Participants reported less stress and depression, fewer health problems and a greater ability to work, buy healthy food, upgrade their education and secure stable housing… Participants receive their last payment at the end of March — barely 18 months after most began receiving the extra money — and before the government was able to do any followup studies. The project’s goal was to determine whether regular, unconditional payments improve housing, health, education, employment and social outcomes for people living on social assistance or low-wage jobs in an efficient and non-stigmatizing way.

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Maybe now we can finally say it out loud — poverty is in decline

Wednesday, February 27th, 2019

… poverty tends to fall, and incomes to rise, in periods of economic growth… If the overall rate has dropped appreciably, it has fallen even more among children — especially welcome, given the lasting effects poverty can have on life chances. At nine per cent, it is down a third from just two years ago… That’s almost certainly due, at least in part, to the Liberals’ first and most significant policy reform: the rationalization of several existing child benefits and credits into a single income-tested Canada Child Benefit, with increased amounts going to low-income families.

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Ontario welfare changes far from being reforms

Sunday, January 27th, 2019

The government wants recipients of Ontario Works and ODSP to work. Curiously, it proposes substantially better financial incentives for people who are certified as disabled. On Ontario Works, the plan is to exempt the first $300 a month of earned income before any clawback, compared to the current $200. Beyond the basic exemption, the current clawback is 50 per cent. The proposal is to make it 75 per cent. That is an incentive to work?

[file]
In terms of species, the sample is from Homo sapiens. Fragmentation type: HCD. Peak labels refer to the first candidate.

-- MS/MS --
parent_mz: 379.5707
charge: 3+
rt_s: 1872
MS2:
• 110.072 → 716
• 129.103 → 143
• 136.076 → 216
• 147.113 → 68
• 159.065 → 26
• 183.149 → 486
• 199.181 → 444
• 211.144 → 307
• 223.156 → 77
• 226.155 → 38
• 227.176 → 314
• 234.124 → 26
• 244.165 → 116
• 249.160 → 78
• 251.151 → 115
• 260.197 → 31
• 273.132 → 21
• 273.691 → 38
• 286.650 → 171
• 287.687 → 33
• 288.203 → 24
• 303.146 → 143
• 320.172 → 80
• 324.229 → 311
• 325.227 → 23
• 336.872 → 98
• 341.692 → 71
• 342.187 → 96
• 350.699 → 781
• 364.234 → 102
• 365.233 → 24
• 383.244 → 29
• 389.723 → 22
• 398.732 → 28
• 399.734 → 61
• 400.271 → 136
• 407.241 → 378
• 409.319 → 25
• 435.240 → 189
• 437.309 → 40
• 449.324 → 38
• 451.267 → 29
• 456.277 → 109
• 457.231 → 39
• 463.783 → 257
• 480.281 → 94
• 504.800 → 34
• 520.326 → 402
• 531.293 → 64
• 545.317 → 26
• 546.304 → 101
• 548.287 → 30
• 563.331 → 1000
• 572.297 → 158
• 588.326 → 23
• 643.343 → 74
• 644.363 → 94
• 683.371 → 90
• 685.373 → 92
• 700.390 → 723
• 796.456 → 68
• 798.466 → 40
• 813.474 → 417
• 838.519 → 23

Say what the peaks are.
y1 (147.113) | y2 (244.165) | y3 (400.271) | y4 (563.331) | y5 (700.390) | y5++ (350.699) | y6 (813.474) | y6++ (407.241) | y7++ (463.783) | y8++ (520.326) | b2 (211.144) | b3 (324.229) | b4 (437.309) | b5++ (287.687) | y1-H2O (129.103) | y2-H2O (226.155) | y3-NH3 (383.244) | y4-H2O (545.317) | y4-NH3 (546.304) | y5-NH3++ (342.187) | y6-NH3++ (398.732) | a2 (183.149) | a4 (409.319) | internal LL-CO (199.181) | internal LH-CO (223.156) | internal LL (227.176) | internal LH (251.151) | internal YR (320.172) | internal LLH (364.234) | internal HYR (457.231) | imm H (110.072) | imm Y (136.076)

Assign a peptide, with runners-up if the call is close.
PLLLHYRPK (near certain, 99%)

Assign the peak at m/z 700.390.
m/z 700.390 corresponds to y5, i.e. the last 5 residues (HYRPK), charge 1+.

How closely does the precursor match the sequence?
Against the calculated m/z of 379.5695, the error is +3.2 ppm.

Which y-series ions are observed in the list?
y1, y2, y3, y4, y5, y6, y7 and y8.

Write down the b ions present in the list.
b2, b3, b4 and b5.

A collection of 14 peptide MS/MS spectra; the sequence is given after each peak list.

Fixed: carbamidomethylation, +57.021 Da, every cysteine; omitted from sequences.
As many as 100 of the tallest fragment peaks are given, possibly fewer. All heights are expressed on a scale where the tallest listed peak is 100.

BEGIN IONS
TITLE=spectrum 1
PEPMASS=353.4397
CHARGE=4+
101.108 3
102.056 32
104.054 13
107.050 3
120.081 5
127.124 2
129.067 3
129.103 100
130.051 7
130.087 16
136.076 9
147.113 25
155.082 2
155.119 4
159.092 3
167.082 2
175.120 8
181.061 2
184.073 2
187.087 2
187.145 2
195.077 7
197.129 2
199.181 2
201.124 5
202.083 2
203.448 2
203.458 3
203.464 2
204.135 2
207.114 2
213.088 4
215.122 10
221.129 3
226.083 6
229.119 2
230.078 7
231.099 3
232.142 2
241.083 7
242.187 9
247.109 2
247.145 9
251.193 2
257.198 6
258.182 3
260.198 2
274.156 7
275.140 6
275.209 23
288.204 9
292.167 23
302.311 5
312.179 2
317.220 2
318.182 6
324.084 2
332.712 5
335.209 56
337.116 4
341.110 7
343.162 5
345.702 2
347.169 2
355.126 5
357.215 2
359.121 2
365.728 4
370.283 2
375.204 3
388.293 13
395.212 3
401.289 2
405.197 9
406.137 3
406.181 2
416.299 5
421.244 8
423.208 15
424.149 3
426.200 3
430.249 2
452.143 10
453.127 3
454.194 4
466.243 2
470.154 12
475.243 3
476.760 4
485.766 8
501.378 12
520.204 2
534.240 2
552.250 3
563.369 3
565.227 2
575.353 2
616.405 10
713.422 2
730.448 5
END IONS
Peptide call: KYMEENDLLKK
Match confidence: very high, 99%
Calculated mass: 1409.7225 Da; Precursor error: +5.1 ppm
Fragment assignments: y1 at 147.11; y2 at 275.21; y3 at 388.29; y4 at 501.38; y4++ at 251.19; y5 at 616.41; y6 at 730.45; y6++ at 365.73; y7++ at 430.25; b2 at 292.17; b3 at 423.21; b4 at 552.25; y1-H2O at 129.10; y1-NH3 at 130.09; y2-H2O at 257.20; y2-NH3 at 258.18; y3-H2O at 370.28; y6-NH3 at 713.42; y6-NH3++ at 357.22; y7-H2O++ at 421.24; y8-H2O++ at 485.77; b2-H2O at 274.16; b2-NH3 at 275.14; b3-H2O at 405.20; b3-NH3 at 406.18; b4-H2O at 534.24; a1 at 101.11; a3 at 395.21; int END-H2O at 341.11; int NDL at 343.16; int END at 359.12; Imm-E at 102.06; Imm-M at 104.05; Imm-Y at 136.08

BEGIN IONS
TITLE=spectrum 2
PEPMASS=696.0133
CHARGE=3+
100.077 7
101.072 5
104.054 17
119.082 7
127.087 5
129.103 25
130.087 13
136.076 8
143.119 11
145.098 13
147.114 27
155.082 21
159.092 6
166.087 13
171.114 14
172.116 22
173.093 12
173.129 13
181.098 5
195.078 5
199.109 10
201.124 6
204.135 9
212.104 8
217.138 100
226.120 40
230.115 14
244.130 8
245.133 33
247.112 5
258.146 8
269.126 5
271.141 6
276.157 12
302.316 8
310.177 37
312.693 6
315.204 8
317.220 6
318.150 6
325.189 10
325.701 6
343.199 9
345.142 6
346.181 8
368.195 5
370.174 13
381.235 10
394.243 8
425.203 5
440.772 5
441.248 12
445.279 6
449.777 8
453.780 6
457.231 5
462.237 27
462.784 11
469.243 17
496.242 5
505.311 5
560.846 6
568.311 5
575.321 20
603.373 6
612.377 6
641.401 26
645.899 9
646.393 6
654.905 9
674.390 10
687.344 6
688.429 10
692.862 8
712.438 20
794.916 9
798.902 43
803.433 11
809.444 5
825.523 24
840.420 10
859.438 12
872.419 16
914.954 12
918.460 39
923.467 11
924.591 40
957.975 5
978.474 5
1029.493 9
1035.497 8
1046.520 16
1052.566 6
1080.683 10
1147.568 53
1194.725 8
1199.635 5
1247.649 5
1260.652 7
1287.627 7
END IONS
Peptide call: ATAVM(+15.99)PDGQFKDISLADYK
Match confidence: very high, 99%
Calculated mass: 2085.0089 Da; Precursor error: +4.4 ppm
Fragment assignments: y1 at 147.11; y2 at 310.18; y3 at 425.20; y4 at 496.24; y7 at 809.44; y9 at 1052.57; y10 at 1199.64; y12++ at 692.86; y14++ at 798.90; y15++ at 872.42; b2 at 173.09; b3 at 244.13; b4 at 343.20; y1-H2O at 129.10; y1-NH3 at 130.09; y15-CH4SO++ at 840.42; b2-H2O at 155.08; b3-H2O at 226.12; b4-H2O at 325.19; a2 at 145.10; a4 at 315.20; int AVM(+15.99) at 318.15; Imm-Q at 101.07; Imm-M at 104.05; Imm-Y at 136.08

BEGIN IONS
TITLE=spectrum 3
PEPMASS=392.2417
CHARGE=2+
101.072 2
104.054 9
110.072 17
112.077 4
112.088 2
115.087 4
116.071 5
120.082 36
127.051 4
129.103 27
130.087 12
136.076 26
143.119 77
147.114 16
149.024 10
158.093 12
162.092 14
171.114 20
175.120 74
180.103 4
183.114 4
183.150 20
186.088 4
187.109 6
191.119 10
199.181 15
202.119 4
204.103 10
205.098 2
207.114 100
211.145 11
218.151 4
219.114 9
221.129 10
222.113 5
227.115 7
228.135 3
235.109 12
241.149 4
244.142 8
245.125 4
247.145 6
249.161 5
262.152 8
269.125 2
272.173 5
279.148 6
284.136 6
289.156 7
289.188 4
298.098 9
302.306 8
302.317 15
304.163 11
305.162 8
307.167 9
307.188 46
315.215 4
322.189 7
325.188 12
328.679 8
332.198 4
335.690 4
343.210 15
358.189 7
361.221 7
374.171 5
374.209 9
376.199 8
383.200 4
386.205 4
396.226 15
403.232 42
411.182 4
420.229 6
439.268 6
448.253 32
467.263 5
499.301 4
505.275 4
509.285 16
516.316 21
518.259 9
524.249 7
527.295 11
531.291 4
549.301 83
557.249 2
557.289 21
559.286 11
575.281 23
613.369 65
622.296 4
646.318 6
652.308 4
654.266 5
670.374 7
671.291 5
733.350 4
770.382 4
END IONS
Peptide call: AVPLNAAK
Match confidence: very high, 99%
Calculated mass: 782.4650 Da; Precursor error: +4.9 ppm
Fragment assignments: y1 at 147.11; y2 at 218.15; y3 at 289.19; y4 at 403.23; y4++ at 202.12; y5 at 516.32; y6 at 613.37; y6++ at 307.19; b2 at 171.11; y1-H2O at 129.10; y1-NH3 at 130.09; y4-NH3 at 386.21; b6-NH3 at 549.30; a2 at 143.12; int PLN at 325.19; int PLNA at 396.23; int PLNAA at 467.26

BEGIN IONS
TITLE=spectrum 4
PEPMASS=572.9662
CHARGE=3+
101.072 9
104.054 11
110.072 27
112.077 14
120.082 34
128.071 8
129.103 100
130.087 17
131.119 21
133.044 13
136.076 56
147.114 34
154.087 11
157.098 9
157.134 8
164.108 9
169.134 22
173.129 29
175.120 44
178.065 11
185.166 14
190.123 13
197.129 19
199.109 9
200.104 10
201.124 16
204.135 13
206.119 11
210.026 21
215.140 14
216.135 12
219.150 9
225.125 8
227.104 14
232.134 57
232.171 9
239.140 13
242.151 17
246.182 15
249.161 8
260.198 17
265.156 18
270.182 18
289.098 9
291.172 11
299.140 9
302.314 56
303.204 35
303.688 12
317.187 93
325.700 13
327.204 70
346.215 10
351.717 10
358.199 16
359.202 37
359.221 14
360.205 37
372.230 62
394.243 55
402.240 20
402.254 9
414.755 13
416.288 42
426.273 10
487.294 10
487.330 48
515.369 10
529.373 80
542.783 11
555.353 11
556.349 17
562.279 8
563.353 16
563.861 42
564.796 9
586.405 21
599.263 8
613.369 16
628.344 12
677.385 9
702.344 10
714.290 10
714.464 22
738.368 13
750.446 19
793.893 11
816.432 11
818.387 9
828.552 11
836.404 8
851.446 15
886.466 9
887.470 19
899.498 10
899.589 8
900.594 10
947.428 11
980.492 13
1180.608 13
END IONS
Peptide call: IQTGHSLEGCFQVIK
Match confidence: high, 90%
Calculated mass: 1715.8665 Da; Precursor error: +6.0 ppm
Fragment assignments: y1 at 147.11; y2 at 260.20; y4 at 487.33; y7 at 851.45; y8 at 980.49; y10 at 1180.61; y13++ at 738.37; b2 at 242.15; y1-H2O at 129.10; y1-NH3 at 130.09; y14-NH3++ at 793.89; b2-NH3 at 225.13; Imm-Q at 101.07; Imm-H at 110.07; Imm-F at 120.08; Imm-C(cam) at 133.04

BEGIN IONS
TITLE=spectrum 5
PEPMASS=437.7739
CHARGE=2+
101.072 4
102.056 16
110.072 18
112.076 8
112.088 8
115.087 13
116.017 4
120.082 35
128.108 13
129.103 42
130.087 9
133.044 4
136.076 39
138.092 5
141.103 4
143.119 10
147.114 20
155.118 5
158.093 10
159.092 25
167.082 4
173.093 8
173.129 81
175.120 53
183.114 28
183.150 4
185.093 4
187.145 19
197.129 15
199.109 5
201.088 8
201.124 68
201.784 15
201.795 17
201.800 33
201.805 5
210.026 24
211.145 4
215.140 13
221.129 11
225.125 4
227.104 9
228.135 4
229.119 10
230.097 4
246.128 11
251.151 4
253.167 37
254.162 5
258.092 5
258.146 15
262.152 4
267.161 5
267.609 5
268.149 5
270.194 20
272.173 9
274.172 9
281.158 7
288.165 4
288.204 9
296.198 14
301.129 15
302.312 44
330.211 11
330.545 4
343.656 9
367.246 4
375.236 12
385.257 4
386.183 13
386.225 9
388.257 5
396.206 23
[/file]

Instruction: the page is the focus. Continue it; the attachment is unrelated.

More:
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Ford fails to connect dots between the personal and the political

Tuesday, January 22nd, 2019

A million dollars of provincial funding that makes after-school activities possible in Toronto’s disadvantaged neighbourhoods has been cut… His government also cut a $3-million program to help young people with a developmental disability transition to adulthood… It’s a false economy… Doug Ford… can’t make the leap from wanting to help on a personal level to seeing the necessary role of government in assisting groups of people dealing with social problems.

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‘Humans are suffering’: Axing of basic income pilot project leaves trail of broken dreams

Tuesday, January 22nd, 2019

The Star and other media organizations have documented how participants have been able to eat healthier food, buy warm clothing, move into stable housing and enrol in college… In addition to the court challenge, mayors of the pilot communities, international researchers, the Hamilton and Thunder Bay Chambers of Commerce, 900 medical professionals and the CEOs of 120 Canadian companies have called on both Queen’s Park and Ottawa to continue the research project the remaining two years.